Let us examine our ways and test them, and let us return to the Lord. (Lam. 3:40)
I DIDN’T WANT TO GO to the cardiologist, but my primary care physician thought it was time to see if there were any problems with my heart. I should have been glad for the possibility of catching a potential problem and fixing it, but I was afraid the cardiologist might find something wrong and, at the time, I didn’t want to know. Maybe if there was a problem and I didn’t know, it would go away and I wouldn’t need to deal with it. Ignorance may be bliss, but it can also be fatal.
A motorcycle manufacturer started a safety program a few years ago with the theme “Stupid hurts.” We know it is stupid to not want to know we have a problem, but sometimes we would rather be ignorant of the facts than have to deal with the truth.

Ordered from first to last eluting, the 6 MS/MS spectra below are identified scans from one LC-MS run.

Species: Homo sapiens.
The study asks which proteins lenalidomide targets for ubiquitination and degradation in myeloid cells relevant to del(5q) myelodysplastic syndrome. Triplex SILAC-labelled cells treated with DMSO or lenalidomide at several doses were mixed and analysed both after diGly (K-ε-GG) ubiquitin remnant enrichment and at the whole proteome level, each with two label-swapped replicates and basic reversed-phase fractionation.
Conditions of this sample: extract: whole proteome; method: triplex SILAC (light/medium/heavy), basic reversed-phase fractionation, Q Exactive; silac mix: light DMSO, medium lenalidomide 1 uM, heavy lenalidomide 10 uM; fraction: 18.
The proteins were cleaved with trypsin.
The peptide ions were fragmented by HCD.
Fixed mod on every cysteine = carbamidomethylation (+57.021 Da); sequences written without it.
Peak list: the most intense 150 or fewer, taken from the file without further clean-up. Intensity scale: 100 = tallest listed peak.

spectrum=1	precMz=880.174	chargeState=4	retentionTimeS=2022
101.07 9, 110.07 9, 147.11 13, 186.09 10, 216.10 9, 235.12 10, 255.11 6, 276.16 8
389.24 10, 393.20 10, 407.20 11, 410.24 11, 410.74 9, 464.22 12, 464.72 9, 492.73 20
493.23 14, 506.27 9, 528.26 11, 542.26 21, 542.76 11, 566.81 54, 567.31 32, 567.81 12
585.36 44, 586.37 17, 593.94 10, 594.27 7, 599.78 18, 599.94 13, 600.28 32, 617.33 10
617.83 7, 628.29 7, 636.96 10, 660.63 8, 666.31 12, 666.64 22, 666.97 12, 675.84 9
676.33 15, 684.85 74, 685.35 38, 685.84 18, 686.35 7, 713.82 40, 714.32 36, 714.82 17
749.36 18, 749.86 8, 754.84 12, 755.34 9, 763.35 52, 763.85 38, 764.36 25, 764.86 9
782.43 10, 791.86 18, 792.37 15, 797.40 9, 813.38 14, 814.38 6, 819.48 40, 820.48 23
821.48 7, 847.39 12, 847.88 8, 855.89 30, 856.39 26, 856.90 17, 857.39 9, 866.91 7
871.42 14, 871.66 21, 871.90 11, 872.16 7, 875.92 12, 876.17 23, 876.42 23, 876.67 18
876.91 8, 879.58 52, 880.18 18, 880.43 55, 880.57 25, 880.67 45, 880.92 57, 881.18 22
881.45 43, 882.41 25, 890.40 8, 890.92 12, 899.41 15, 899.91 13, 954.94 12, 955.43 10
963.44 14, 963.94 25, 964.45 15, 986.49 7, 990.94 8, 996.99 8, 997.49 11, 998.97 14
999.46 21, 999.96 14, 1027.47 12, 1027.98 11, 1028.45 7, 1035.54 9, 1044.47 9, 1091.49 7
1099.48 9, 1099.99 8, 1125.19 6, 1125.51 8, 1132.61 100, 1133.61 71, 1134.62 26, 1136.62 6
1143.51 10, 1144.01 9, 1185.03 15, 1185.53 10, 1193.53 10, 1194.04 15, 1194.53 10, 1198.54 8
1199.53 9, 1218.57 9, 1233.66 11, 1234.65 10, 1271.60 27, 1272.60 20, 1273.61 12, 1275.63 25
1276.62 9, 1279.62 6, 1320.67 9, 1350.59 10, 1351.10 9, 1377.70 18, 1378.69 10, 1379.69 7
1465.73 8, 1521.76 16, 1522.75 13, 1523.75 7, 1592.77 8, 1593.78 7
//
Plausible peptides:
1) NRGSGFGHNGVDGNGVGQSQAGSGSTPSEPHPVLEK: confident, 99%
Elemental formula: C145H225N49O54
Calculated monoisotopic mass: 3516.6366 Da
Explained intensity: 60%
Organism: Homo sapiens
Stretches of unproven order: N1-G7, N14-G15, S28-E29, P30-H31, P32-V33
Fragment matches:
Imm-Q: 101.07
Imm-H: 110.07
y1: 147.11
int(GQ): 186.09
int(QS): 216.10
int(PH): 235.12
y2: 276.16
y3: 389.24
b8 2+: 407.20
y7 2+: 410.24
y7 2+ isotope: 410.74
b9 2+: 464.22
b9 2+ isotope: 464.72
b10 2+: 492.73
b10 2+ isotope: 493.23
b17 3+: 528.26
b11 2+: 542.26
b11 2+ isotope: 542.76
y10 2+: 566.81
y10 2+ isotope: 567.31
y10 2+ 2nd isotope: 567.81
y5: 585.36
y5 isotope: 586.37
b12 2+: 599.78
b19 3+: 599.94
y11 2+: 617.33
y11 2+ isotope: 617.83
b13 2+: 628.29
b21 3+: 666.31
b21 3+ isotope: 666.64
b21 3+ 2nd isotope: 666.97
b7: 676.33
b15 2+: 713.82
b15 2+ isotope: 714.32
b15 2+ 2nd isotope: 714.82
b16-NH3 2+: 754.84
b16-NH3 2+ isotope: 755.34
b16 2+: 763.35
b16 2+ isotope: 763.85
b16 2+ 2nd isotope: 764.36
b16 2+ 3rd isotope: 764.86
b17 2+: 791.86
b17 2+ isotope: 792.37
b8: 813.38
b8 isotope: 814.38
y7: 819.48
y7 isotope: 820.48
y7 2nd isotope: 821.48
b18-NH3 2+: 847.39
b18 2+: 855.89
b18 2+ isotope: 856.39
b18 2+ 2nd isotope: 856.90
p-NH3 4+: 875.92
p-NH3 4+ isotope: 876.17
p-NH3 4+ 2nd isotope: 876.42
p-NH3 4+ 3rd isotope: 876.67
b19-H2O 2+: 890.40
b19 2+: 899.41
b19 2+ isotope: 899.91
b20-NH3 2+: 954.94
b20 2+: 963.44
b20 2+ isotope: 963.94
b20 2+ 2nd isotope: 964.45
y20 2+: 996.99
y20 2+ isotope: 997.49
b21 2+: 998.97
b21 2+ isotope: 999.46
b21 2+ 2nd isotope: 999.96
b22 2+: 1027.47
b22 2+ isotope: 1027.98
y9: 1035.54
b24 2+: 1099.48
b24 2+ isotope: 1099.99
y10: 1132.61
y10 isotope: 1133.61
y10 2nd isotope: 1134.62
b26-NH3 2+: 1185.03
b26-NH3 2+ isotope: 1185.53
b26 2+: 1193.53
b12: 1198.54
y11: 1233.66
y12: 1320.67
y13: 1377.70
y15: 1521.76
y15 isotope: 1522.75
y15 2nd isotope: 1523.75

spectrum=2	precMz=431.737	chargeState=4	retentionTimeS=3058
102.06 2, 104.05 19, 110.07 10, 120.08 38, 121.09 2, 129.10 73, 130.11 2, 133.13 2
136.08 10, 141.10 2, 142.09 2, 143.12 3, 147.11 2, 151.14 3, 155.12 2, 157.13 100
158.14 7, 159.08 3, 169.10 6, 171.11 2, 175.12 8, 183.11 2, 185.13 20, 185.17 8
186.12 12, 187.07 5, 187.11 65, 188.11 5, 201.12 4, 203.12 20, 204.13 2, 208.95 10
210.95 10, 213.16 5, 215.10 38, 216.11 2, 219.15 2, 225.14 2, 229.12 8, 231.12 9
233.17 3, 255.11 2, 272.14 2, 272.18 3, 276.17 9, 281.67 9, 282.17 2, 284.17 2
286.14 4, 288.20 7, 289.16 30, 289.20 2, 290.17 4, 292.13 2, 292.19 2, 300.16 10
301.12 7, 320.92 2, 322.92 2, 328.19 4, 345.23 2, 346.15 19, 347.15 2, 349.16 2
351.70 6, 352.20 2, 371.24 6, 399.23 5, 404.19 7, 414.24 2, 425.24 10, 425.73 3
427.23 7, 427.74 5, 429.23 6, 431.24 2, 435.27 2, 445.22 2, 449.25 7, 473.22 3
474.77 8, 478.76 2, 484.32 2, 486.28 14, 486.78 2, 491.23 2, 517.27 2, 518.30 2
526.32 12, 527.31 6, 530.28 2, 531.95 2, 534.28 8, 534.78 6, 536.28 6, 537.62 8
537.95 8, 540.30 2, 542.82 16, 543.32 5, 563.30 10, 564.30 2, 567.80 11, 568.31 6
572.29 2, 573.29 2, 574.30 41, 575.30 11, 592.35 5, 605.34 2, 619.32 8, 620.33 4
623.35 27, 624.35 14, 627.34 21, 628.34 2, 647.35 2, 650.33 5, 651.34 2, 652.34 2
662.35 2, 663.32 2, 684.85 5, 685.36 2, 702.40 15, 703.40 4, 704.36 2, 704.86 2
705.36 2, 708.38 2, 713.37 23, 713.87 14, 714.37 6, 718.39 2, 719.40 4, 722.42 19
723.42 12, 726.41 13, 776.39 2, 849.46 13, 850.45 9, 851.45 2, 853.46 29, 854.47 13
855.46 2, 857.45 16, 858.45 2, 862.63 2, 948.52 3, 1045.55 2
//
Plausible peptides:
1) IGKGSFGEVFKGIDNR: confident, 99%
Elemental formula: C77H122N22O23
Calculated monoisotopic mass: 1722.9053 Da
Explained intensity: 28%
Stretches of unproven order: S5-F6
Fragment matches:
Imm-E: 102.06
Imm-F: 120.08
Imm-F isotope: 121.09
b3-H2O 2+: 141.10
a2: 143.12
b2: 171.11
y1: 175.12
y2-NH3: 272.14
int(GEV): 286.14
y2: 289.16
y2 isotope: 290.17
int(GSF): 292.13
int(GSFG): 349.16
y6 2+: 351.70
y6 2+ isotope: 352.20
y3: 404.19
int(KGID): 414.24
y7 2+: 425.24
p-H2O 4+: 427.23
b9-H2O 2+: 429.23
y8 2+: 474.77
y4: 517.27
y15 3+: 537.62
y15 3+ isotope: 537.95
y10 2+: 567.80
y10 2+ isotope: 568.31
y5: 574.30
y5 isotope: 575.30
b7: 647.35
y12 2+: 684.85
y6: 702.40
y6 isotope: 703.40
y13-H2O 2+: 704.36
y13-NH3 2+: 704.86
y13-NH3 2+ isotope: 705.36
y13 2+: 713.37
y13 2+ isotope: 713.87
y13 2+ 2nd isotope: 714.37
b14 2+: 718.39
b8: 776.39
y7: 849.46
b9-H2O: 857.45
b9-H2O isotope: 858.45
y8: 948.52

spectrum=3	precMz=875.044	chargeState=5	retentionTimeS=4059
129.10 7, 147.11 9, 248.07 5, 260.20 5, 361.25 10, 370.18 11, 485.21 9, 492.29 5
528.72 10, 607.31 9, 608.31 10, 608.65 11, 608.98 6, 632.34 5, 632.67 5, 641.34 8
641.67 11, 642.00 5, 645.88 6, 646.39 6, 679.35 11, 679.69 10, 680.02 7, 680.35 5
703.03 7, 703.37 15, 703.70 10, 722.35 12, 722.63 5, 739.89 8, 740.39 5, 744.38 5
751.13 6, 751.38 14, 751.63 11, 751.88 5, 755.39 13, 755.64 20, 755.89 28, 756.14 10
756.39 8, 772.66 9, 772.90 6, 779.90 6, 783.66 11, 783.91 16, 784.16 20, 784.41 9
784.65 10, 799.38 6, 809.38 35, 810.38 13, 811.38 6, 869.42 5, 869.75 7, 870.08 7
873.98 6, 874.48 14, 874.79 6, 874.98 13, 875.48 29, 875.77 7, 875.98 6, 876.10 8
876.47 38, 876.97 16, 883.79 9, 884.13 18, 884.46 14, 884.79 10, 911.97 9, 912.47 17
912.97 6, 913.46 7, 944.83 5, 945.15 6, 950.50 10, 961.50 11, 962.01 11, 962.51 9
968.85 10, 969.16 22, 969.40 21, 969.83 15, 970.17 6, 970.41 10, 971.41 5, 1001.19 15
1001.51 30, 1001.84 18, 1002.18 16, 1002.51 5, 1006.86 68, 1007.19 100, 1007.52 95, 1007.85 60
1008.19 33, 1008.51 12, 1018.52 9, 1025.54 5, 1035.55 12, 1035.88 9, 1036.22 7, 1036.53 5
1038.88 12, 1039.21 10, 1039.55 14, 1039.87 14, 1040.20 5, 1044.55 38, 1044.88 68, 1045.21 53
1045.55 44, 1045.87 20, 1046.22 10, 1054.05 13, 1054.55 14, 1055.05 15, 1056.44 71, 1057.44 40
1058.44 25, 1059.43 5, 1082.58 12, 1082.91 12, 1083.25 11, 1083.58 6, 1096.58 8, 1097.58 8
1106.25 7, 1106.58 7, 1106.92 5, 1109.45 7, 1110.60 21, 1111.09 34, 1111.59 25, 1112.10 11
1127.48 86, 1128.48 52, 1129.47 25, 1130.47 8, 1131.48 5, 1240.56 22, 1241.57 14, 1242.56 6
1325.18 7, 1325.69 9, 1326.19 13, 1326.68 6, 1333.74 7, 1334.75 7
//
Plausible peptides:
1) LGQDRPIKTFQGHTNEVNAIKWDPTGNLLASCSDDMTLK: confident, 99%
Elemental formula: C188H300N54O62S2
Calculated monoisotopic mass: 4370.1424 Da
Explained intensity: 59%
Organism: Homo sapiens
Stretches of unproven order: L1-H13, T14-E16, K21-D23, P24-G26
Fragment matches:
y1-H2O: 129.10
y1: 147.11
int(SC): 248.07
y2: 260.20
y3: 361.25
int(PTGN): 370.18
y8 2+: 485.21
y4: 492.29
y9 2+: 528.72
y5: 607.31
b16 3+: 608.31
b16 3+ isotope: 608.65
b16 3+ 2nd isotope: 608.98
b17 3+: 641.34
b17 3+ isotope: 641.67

It is serious to have spiritual problems but not want to know what they are. If you know you have a spiritual problem, you must do something about it. Fear of the fix can keep you from getting a lifesaving diagnosis.
Spiritual health requires periodic examinations, tests, and correcting our wanderings so we return to the Lord. Intentional ignorance is stupid, and stupid hurts. Submit yourself to the Spirit’s examination of your heart. You’ll be glad you did.
Ask God to point out any problems in your life today.
Ken Heer was the author of Ancient Fire (WPH), pastor, and community director. He passed away prior to this publication.
© 2016 Wesleyan Publishing House. All rights reserved.